- I have started taking the car much more often. My husband and I share a car, and I feared becoming house-locked because without my own car I wouldn’t feel free to join things. It happened, but slowly. Now, I take the car at least 3 days a week- dropping off my husband and picking him up- mostly because of Dora.
- I’m using public spaces for my own purposes. It’s cold. Really cold with windchill, and I can’t walk my dog outside for long periods of time. But Dora needs exercise and leash training. So I go to the stores. Pet stores, home improvement stores, any place that allows leashed pets. I still feel a bit guilty about it, but I do it anyway.
- I talk to strangers as one off encounters too. Again, it’s usually about Dora and with her, but still, having a handful of positive conversations with dog lovers about how well behaved Dora is, how cute her ears are, how nice she looks, how old she is and so on, does brighten my day (which I could use).
- A friend of mine has been coming over to play video games and hang out for about an hour, three days a week. She works at a school nearby and has an awkward break between her morning duties and school starting. It’s been good to see another person routinely.
- I have asked people to accommodate me. If something is scheduled and I feel exhausted, then I contact them and ask to reschedule, or to change things somehow to allow me to complete it anyway. (As opposed to worrying about being a burden to the extent that I never allow anyone to be kind to me.)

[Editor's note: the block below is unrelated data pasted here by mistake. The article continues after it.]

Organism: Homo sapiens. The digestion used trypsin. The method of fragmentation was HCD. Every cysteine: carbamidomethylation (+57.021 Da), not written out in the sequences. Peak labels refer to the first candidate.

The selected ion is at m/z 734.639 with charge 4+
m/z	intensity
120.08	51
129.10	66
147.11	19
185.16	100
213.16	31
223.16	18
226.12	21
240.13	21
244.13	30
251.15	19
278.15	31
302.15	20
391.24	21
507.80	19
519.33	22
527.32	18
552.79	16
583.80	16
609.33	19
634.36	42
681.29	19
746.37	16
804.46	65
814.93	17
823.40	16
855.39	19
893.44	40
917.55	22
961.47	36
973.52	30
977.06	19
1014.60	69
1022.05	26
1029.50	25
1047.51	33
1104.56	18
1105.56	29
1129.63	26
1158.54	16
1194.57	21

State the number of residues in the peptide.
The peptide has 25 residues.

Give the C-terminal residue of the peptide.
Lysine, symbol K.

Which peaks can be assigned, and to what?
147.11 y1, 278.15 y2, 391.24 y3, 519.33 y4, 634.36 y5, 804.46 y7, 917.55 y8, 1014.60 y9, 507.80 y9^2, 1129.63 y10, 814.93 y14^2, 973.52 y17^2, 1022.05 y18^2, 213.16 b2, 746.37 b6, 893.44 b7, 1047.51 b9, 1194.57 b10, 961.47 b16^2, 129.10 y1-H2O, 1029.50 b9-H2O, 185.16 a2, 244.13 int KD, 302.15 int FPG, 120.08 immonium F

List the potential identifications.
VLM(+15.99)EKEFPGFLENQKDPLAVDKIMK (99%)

- I talk, sing, and laugh more during the days (because I’m not alone). Having Dora around to interact with does help ease the social isolation. I know she’s not an eloquent conversationalist, but she’s a responsive listener. That’s something.
There are probably a few more changes, but I think my husband was right about the benefits of getting a dog quickly and then training it ourselves (via co-training). Dora has been good for me.
I think I need to watch The Runaway Bride again soon. Not for the romance or whatever. I hate that type of movie. It’s very boring for me.
No. I think I need to watch the story of a woman who changes herself for everyone around her, over and over. A woman who lets people order her food and choose what she wears. A woman who lives like a blank slate, washing her traits clean and becoming someone new again and again. Until the day she stops.